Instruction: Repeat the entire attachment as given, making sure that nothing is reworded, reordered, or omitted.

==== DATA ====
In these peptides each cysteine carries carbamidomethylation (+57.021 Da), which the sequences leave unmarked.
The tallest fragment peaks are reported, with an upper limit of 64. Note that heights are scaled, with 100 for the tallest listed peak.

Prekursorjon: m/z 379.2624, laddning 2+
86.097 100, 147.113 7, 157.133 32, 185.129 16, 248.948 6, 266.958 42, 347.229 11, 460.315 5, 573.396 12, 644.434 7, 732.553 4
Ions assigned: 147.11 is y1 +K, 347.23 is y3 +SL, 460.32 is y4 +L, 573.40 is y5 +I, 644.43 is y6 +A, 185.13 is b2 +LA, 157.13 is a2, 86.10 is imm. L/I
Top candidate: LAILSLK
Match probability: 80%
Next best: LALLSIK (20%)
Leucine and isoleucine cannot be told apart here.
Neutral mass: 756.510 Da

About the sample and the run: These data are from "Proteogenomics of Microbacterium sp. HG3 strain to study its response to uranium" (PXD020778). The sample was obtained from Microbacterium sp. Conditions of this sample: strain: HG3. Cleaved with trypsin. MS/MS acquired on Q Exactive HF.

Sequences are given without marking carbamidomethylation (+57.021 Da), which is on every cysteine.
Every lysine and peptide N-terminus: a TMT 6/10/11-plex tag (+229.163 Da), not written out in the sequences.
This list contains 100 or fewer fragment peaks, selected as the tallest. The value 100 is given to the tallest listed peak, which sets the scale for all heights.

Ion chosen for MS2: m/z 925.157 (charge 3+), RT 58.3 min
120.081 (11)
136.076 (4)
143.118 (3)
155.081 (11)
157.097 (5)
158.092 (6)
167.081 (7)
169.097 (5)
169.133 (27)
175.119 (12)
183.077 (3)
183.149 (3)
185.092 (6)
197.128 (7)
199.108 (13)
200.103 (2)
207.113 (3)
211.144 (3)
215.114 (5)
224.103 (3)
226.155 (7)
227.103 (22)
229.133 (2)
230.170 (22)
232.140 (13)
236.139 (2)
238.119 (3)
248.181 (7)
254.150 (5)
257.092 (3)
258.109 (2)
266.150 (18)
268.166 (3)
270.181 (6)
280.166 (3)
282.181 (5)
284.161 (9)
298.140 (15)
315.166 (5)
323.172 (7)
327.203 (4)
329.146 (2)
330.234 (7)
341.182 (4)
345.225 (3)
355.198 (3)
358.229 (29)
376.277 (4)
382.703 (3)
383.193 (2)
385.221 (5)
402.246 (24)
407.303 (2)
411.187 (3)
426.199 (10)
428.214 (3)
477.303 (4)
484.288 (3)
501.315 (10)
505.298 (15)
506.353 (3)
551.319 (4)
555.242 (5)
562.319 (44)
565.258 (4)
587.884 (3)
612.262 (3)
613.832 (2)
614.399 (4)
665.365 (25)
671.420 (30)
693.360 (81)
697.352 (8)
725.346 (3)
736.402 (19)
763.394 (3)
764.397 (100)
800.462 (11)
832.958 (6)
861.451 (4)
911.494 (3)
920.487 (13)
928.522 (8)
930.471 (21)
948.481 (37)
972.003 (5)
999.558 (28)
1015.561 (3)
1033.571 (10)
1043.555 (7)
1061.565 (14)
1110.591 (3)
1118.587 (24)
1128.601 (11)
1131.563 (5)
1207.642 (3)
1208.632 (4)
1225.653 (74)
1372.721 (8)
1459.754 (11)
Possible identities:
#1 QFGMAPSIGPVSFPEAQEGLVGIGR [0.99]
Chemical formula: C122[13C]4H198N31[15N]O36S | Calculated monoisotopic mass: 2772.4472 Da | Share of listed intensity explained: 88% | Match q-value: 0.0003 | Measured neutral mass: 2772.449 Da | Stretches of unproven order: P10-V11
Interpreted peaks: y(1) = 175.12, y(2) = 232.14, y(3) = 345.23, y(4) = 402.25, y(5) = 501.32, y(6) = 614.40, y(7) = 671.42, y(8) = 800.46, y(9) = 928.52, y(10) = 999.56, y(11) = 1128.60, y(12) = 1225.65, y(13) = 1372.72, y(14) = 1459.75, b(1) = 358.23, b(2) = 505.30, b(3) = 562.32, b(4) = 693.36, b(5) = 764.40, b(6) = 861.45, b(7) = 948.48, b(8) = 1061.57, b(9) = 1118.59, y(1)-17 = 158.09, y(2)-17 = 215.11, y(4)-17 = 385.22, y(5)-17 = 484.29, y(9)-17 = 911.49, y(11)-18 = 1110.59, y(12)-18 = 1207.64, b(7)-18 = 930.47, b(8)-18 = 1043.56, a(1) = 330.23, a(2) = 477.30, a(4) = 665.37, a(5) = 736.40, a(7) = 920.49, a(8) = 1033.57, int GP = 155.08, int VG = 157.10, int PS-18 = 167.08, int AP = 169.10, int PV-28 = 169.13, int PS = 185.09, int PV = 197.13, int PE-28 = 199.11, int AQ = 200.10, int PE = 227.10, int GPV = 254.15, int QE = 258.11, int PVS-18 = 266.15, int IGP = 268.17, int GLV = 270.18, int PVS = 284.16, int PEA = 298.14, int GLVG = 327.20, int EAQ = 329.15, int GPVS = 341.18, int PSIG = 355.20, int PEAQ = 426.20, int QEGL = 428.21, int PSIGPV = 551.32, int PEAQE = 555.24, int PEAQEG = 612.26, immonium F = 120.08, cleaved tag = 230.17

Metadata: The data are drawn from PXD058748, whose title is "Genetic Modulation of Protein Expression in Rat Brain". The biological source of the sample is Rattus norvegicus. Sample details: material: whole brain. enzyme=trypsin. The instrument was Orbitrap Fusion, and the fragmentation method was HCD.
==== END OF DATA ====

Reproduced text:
In these peptides each cysteine carries carbamidomethylation (+57.021 Da), which the sequences leave unmarked.
The tallest fragment peaks are reported, with an upper limit of 64. Note that heights are scaled, with 100 for the tallest listed peak.

Prekursorjon: m/z 379.2624, laddning 2+
86.097 100, 147.113 7, 157.133 32, 185.129 16, 248.948 6, 266.958 42, 347.229 11, 460.315 5, 573.396 12, 644.434 7, 732.553 4
Ions assigned: 147.11 is y1 +K, 347.23 is y3 +SL, 460.32 is y4 +L, 573.40 is y5 +I, 644.43 is y6 +A, 185.13 is b2 +LA, 157.13 is a2, 86.10 is imm. L/I
Top candidate: LAILSLK
Match probability: 80%
Next best: LALLSIK (20%)
Leucine and isoleucine cannot be told apart here.
Neutral mass: 756.510 Da

About the sample and the run: These data are from "Proteogenomics of Microbacterium sp. HG3 strain to study its response to uranium" (PXD020778). The sample was obtained from Microbacterium sp. Conditions of this sample: strain: HG3. Cleaved with trypsin. MS/MS acquired on Q Exactive HF.

Sequences are given without marking carbamidomethylation (+57.021 Da), which is on every cysteine.
Every lysine and peptide N-terminus: a TMT 6/10/11-plex tag (+229.163 Da), not written out in the sequences.
This list contains 100 or fewer fragment peaks, selected as the tallest. The value 100 is given to the tallest listed peak, which sets the scale for all heights.

Ion chosen for MS2: m/z 925.157 (charge 3+), RT 58.3 min
120.081 (11)
136.076 (4)
143.118 (3)
155.081 (11)
157.097 (5)
158.092 (6)
167.081 (7)
169.097 (5)
169.133 (27)
175.119 (12)
183.077 (3)
183.149 (3)
185.092 (6)
197.128 (7)
199.108 (13)
200.103 (2)
207.113 (3)
211.144 (3)
215.114 (5)
224.103 (3)
226.155 (7)
227.103 (22)
229.133 (2)
230.170 (22)
232.140 (13)
236.139 (2)
238.119 (3)
248.181 (7)
254.150 (5)
257.092 (3)
258.109 (2)
266.150 (18)
268.166 (3)
270.181 (6)
280.166 (3)
282.181 (5)
284.161 (9)
298.140 (15)
315.166 (5)
323.172 (7)
327.203 (4)
329.146 (2)
330.234 (7)
341.182 (4)
345.225 (3)
355.198 (3)
358.229 (29)
376.277 (4)
382.703 (3)
383.193 (2)
385.221 (5)
402.246 (24)
407.303 (2)
411.187 (3)
426.199 (10)
428.214 (3)
477.303 (4)
484.288 (3)
501.315 (10)
505.298 (15)
506.353 (3)
551.319 (4)
555.242 (5)
562.319 (44)
565.258 (4)
587.884 (3)
612.262 (3)
613.832 (2)
614.399 (4)
665.365 (25)
671.420 (30)
693.360 (81)
697.352 (8)
725.346 (3)
736.402 (19)
763.394 (3)
764.397 (100)
800.462 (11)
832.958 (6)
861.451 (4)
911.494 (3)
920.487 (13)
928.522 (8)
930.471 (21)
948.481 (37)
972.003 (5)
999.558 (28)
1015.561 (3)
1033.571 (10)
1043.555 (7)
1061.565 (14)
1110.591 (3)
1118.587 (24)
1128.601 (11)
1131.563 (5)
1207.642 (3)
1208.632 (4)
1225.653 (74)
1372.721 (8)
1459.754 (11)
Possible identities:
#1 QFGMAPSIGPVSFPEAQEGLVGIGR [0.99]
Chemical formula: C122[13C]4H198N31[15N]O36S | Calculated monoisotopic mass: 2772.4472 Da | Share of listed intensity explained: 88% | Match q-value: 0.0003 | Measured neutral mass: 2772.449 Da | Stretches of unproven order: P10-V11
Interpreted peaks: y(1) = 175.12, y(2) = 232.14, y(3) = 345.23, y(4) = 402.25, y(5) = 501.32, y(6) = 614.40, y(7) = 671.42, y(8) = 800.46, y(9) = 928.52, y(10) = 999.56, y(11) = 1128.60, y(12) = 1225.65, y(13) = 1372.72, y(14) = 1459.75, b(1) = 358.23, b(2) = 505.30, b(3) = 562.32, b(4) = 693.36, b(5) = 764.40, b(6) = 861.45, b(7) = 948.48, b(8) = 1061.57, b(9) = 1118.59, y(1)-17 = 158.09, y(2)-17 = 215.11, y(4)-17 = 385.22, y(5)-17 = 484.29, y(9)-17 = 911.49, y(11)-18 = 1110.59, y(12)-18 = 1207.64, b(7)-18 = 930.47, b(8)-18 = 1043.56, a(1) = 330.23, a(2) = 477.30, a(4) = 665.37, a(5) = 736.40, a(7) = 920.49, a(8) = 1033.57, int GP = 155.08, int VG = 157.10, int PS-18 = 167.08, int AP = 169.10, int PV-28 = 169.13, int PS = 185.09, int PV = 197.13, int PE-28 = 199.11, int AQ = 200.10, int PE = 227.10, int GPV = 254.15, int QE = 258.11, int PVS-18 = 266.15, int IGP = 268.17, int GLV = 270.18, int PVS = 284.16, int PEA = 298.14, int GLVG = 327.20, int EAQ = 329.15, int GPVS = 341.18, int PSIG = 355.20, int PEAQ = 426.20, int QEGL = 428.21, int PSIGPV = 551.32, int PEAQE = 555.24, int PEAQEG = 612.26, immonium F = 120.08, cleaved tag = 230.17

Metadata: The data are drawn from PXD058748, whose title is "Genetic Modulation of Protein Expression in Rat Brain". The biological source of the sample is Rattus norvegicus. Sample details: material: whole brain. enzyme=trypsin. The instrument was Orbitrap Fusion, and the fragmentation method was HCD.